Second time I've read this response (I think the first was to Franz Ferdinand's Last Sigh), and the second time I heard Bob Rubin quoted as the fix, and the second time I threw up in my mouth. Let me say I take well the criticism that I am of a kind with those I tried to pillory; consider though, that I at least am kind enough to use a nom de plume, which while not an outright admission, at least shows some cognizance of multiple=personality-disorder. As for elegaic narratives, and "They," and "Shadows", I usually try to name names, though sometimes I fall into rhetorical vagueries, admittedly. I also try to take the long view, and I think Nixon's economic shenanigans in the early 1970's, brought on by European mutterings about an American inability to back up Bretton Woods promises with gold reserves, began a series of decade long speculative financial bubbles, accelerated by globalization, that get worse each time they pop. 1980's=cheap corporate debt, 1990's=IPO stock written on charmin+globalized accounting techniques like SIVs, 2000's=real estate & RE backed securites, and God knows what's next. There are respites for those of us who work with our brains and not our backs, while the bubbles inflate, but the decade to decade story is clear to me. There comes a reckoning, a day-after-the-party. Here in Ohio, we're in that now. It's not pretty. From where Rubin sits, and in the company Rubin keeps, globalization and the post-Bretton Woods era seems great. Manhattan is an island, no? But if you lift your eyes from the spreadsheets, and stop thinking of growth and benefits from a human perspective instead of a corporate one, the view get ugly fast. Wall street will out, I'm sure. So I don't follow the Dow to gauge economic health. I look to the Bankruptcy courts, where I practice, and watch common people struggle under a new law written by Rubin's pals at Citigroup, which keeps credit card company profits safe while permitting Multinationals to bail on pension and health care responsibilities so they can compete with China in Rubin's vaunted Earth-wide economic melee. They're coming in droves, with dilapidated 401(k)'s and second mortgages that never should've been approved. Fired by GM, sucker punched by Rubin's Citigroup, they're reduced to paupers and told to feel shame for having shirked their responsibilities to usury. Me: a former conservative, and shards of those bones remain. I believe, mostly, in a free market, but lack of fair regulation, transparency, common sense and public economic literacy has turned our market into something resembling a corporate kakistocracy--do you really have choice what you buy and who from? Where's your lobby in Congress against telecom immunity, or to grant special patent suit immunity, as with check scanners? Congress seems to grant me and mine nothing but liabilities, or cheap $600 bribes, which I gladly take. It's hip to pretend anyone who questions this global order is misinformed or uninformed, or maybe even a "conspiracy theorist." It's comforting, a little ennobling, but a little tired. It smacks of apology, and things are getting squirrely enough that few excuses I can think of will do, and most of those were suggested by the front page of the sorely missed Weekly World News. The time comes when you put good evidence against shocking claims, and maybe they line up pretty nicely. I could be quite wrong, but I feel pretty good about calling bullshit on the current system. 40 years seems long enough, if you want put a life span on bad ideas and bad practice. At any rate, there are bad people with bad ideas galavanting about, Andrew R., as loathe as we are in this pomo world to admit that. And Rubin is one of them. Yet I'm willing to be convinced, despite what I know of his record. I'd also like to see your more optimistic rendering of the major economic and political events of the past half century. You have the floor, and for my part the last word.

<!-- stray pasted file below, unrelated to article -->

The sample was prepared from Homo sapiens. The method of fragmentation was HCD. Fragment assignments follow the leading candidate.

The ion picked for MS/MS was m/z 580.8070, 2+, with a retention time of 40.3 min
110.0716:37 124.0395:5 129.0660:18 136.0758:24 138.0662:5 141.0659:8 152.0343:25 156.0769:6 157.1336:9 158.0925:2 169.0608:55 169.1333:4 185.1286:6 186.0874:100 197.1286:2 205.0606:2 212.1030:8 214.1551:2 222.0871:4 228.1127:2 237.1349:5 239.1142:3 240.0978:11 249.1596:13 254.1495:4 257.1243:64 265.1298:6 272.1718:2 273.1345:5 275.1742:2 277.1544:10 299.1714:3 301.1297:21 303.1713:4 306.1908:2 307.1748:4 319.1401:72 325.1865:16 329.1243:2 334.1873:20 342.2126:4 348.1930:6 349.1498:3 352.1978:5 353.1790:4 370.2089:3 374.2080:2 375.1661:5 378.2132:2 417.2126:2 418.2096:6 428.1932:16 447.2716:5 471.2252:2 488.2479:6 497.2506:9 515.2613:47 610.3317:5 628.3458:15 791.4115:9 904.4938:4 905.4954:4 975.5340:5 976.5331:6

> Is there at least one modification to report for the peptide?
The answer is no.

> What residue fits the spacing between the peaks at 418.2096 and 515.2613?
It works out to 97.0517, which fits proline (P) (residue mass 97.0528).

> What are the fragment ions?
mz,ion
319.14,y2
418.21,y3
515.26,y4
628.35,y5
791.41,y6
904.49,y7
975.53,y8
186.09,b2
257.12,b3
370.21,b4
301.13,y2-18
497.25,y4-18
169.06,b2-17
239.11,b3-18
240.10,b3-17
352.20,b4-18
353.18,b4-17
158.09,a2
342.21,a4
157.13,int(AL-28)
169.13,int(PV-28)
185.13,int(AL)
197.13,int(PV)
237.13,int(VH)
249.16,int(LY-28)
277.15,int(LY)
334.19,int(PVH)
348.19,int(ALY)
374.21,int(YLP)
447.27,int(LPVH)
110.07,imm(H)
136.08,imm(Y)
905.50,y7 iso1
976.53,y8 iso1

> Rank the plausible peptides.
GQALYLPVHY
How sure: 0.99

Andrew R. | February 23, 2008

Okay, thanks for the response. I'll be the first to admit that I have exactly one semester of High School economics, so you may wind up very easily ripping whatever arguments I have to shreds. That aside... In the first place, I wonder about your assertions that the popped bubbles are getting worse and worse. Neither the 1990-2 recession nor the 2001-3 recessions were anywhere near as traumatic as the 1982 one. As for "lifting one's eyes from the spreadsheets," I recall that, in general, from about 1998 to late 2001 getting a decent-paying job was simply a manner of saying, "I want to get a job." Inflation was low and jobs that paid well were fairly plentiful--entry-level burger flippers were starting at $8.00 an hour. Why don't you think that with Clinton-esque fiscal and regulatory policy, the employment situation of 1994-2001 would be the norm? I want to close by noting that I actually agree with you that it's probably not the best of ideas to move most of the U.S.'s manufacturing base to the PRC. But that ship has long since sailed, and, much as I'd like it to be able to, Obama's winning smile isn't going to change that.

ADM | February 24, 2008

damned eloquent

Leo Africanus | February 24, 2008

The problem with O'Reilly et al, is not only are their 'personalities' a built-in feature of the US media system, but they have watched Network already, got the point, but still persist. Because they are a built-in feature of the media system. How else do you explain obnoxious and objectionable characters like Bill Bennett ('to keep crime down, let's abort black babies') and Pat Buchanan (tattoo HIV+ people on their backsides) on CNN?

Dr Anonymous | March 01, 2008

I want to close by noting that I actually agree with you that it's probably not the best of ideas to move most of the U.S.'s manufacturing base to the PRC. But that ship has long since sailed, and, much as I'd like it to be able to, Obama's winning smile isn't going to change that.
When your empire ends, you have to have an exit plan (besides going nuts and subsequently invading foreign countries). Throwing the people in steerage into the water and taking off on your capital-flow lifeboats is not exactly the ideal solution for most. A lot of political economy people describe the thirty years or so as an extended crisis in capitalism. E.g. Robert Brenner says it's the result of overcapacity of manufacturing. For which only stopgaps have been offered like extending massive amounts of credit thgrough low interest rates and mortgages and other things so people can go into debt buying things and sustaining the economy. Of course, one might suggest actually allowing wages to rise or simply providing people with money or otherwise creating demand rather than supply, but that would have been way unfashinoable from 1980-2008. In any case, although Obama's winning smile or Hillary's unwilling one might not change anything, they're at minimum close to being grown-ups about how to run an empire (though I'm fairly suspicious of Baby Boombers, but she does sound like she knows what she's talking about and if she ditched her asshat husband, I might support her). Whether anyone should be in a position to run an empire is an entirely different question ;)